Kinsey Millhone ventures into the darker side of the human soul in this gripping novel from #1 New York Times bestselling author Sue Grafton.
Kinsey Millhone never sees it coming. She is mired in the case of a doctor who disappeared, his angry ex-wife, and beautiful current one—a case that is full of unfinished business, unfinished homes, and people drifting in and out of their own lives. Then Kinsey gets a shock. A man she finds attractive is hiding a fatal secret—and now a whole lot of beauty, money, and lies are proving to be a fatal distraction from what Kinsey should have seen all along: a killer standing right before her eyes...
PI Kinsey Millhone's trademark dry sense of humor is largely absent in the first half of the 15th book in this justifiably popular series, though it resurfaces as the suspense finally begins to build in the second half. In the bleak November of 1986, Kinsey looks into the disappearance of Dr. Dowan Purcell, who's been missing for nine weeks. Dr. Purcell is an elderly physician who runs a nursing home that's being investigated for Medicare fraud. His ex-wife, Fiona, hires Kinsey when it seems as though the police have given up on the search. Fiona thinks that he could be simply hiding out somewhere, especially since he's pulled a disappearance stunt twice before. However, Purcell's current wife, Crystal, believes that he may be dead. Kinsey is dubious about finding any new leads after so much time has elapsed. She's also worried about having to move out of the office space she now occupies in the suite owned by her lawyer, and between her interviews with suspects she tries to rent a new office from a pair of brothers whose mysterious background begins to make her suspicious. Grafton's Santa Teresa seems more like Ross Macdonald's town of the same name than ever before, with dysfunctional families everywhere jostling for the private eye's attention. The novel has a hard-edged, wintry ambience, echoed in Fiona Purcell's obsession with angular art deco furniture and architecture. Unfortunately, Grafton's evocation of the noir crime novels and styles of the 1940s, although atmospheric, doesn't make up for a lack of suspense and lackluster characters.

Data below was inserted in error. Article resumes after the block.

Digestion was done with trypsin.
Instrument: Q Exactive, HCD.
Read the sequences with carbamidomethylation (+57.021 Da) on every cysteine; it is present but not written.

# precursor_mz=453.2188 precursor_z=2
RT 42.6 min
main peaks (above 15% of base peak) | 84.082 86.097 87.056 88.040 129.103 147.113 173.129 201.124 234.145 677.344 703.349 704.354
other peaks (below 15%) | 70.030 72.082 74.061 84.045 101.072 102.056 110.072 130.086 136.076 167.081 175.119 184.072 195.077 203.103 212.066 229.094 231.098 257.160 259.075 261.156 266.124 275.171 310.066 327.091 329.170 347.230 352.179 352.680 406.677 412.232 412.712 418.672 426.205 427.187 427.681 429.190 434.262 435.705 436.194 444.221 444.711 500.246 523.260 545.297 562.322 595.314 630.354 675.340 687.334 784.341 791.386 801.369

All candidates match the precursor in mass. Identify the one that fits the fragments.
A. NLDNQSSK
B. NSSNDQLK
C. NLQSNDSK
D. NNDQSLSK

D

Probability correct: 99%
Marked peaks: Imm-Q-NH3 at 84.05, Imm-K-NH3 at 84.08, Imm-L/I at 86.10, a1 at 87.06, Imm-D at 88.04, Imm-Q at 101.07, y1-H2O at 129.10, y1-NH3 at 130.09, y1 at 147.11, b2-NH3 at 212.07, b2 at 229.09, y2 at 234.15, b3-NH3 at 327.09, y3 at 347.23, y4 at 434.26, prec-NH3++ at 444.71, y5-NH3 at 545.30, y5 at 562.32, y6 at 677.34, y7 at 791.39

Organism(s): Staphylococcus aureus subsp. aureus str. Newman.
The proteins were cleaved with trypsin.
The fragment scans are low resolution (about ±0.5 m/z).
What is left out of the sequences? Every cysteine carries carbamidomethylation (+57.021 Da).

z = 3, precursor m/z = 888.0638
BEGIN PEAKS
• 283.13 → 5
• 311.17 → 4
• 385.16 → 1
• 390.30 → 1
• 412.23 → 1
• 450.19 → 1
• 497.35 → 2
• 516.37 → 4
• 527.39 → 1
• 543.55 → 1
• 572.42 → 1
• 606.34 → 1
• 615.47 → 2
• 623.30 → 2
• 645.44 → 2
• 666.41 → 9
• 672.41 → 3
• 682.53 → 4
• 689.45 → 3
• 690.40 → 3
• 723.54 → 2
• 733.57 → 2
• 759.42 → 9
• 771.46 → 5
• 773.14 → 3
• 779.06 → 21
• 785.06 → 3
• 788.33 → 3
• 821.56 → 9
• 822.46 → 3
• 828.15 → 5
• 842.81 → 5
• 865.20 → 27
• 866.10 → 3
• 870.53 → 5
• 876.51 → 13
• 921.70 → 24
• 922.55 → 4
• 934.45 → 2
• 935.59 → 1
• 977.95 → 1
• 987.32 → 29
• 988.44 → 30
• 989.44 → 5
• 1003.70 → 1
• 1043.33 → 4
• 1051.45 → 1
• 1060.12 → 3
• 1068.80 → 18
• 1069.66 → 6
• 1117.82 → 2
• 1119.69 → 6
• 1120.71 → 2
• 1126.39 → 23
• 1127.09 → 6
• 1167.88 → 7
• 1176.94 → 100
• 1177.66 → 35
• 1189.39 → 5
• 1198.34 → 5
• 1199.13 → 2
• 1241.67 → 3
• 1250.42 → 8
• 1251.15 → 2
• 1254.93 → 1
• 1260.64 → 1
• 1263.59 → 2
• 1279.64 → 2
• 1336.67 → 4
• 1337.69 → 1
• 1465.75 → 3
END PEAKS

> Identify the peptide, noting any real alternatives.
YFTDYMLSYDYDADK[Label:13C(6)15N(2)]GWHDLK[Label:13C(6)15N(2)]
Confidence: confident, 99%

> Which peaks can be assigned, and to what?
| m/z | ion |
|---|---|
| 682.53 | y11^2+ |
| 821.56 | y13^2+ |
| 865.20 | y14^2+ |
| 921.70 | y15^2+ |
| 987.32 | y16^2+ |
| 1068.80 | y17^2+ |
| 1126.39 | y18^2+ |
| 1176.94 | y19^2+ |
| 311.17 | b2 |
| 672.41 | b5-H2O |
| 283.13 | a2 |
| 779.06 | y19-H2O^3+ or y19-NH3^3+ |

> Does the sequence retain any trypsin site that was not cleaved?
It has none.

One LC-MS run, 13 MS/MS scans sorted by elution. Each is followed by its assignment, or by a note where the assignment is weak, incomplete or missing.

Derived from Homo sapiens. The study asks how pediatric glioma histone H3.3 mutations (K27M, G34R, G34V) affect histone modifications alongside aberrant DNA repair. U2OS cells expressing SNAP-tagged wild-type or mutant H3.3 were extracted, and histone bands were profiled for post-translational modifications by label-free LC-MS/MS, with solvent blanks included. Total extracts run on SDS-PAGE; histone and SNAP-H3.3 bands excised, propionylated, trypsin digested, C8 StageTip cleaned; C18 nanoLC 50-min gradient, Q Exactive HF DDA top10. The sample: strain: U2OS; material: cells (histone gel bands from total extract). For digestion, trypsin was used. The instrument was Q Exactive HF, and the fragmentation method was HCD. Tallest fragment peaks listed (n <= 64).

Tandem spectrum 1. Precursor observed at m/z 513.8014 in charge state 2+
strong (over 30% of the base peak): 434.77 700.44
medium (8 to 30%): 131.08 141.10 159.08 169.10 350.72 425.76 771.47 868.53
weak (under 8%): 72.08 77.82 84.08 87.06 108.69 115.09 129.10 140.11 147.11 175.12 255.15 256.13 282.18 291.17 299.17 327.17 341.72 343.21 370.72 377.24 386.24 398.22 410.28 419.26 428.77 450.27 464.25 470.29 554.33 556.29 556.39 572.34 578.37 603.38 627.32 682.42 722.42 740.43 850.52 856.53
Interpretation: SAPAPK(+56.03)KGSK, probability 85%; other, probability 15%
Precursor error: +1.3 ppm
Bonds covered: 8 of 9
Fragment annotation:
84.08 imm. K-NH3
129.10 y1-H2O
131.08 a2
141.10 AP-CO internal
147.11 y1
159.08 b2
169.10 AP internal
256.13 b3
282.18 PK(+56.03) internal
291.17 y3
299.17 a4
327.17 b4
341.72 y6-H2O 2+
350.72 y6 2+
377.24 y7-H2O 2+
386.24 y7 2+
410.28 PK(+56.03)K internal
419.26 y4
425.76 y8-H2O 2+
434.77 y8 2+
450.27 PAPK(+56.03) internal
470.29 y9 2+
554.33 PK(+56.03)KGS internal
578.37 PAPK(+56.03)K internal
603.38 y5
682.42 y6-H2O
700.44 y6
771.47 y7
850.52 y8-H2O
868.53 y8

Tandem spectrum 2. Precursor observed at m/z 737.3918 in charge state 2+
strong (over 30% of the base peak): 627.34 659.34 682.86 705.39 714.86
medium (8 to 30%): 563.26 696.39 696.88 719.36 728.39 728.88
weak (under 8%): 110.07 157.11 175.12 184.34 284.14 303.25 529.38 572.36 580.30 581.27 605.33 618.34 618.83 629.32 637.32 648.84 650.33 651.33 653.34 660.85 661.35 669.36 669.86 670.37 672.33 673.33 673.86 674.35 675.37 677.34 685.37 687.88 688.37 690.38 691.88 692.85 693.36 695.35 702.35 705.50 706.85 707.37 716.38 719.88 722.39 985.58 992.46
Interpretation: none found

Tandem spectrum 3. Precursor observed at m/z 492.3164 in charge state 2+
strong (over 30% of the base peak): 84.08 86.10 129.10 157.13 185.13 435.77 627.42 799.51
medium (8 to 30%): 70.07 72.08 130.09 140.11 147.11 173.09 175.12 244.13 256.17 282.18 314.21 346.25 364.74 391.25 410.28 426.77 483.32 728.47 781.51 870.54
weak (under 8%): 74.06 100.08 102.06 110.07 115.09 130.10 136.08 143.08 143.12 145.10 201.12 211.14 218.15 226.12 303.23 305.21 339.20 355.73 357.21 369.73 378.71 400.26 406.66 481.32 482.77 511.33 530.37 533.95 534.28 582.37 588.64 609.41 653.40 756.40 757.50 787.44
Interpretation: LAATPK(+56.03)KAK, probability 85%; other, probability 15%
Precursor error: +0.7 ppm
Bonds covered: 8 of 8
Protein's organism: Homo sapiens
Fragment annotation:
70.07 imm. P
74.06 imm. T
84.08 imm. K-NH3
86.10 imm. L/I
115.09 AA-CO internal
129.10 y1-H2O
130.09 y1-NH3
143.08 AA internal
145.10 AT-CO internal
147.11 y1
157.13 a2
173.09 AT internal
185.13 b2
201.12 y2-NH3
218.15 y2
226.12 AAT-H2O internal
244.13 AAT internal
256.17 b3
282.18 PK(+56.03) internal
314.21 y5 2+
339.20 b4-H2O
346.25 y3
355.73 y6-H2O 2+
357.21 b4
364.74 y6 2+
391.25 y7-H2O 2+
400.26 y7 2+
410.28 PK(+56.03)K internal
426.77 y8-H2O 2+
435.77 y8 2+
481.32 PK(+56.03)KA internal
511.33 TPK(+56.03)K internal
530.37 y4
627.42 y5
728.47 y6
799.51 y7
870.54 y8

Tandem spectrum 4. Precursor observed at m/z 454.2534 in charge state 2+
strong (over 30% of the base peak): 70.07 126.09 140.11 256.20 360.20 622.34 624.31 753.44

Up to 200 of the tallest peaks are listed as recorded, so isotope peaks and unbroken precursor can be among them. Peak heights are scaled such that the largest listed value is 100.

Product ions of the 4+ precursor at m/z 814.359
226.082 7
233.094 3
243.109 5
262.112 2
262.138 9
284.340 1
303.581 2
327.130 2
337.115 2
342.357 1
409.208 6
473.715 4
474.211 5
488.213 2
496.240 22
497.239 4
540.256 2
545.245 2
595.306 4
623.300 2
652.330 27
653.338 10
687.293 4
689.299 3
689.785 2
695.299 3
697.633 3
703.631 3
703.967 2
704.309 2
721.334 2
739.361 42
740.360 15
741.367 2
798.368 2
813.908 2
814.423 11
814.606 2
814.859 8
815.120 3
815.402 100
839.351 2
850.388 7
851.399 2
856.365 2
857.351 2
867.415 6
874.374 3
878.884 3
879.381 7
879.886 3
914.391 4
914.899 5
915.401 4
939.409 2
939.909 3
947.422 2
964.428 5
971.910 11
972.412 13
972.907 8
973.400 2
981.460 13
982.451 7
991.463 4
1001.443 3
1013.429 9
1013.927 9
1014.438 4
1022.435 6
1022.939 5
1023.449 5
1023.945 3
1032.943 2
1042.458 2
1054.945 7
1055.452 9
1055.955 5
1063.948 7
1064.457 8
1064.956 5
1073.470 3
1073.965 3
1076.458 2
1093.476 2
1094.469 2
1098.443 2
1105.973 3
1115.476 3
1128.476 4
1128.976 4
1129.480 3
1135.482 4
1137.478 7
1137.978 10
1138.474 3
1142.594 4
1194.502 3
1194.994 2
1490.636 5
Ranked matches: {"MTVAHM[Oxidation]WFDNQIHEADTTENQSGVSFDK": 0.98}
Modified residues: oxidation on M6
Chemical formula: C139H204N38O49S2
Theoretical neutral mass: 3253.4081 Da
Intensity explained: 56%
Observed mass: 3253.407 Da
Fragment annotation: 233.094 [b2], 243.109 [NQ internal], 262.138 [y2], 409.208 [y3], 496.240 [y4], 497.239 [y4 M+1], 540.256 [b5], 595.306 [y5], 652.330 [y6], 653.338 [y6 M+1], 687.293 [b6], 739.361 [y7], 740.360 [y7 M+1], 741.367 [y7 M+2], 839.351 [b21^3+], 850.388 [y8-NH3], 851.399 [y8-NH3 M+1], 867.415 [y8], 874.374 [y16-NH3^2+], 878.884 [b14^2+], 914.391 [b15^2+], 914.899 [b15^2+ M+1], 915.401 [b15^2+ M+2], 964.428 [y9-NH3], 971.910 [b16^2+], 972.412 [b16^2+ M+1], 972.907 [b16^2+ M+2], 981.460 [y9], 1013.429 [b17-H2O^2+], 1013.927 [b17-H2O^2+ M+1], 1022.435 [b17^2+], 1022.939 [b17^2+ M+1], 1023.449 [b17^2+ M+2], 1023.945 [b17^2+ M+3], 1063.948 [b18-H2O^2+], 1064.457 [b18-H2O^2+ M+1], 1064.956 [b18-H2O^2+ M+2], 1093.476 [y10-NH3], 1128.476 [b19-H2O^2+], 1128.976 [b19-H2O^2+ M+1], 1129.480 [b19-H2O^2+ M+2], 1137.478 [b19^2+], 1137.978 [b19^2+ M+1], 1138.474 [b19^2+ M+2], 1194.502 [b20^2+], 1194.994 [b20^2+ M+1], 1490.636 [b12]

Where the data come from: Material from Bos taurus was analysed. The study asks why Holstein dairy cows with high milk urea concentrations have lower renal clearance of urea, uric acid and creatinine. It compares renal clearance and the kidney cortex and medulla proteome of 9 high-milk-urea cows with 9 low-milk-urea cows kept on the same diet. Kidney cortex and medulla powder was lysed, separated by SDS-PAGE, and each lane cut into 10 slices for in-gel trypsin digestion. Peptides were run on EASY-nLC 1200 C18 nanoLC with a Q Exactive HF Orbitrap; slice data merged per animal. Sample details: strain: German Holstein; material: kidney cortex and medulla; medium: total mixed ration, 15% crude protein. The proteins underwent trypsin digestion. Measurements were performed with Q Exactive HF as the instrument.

Customer ReviewsSee All
P for Peril
Disappointed she did Not finish this book without an epilog. Why bother reading the whole book and you don't even know where it's going
P is for Peril
This was my first Grafton book and will likely be my last. Though the plot was good and I liked the characters there is so much flowery descriptive it gets in the way of a tight story flow. Vocabulary is so elusive that in many cases I had to look up the words for definitions. In one case so obscure that the Merriam Webster site asked me for info on where & how I'd come across the word. Nuff said?
Not one of her best
I love Kinsey but this was a little slow in parts. Not a fan of the ending!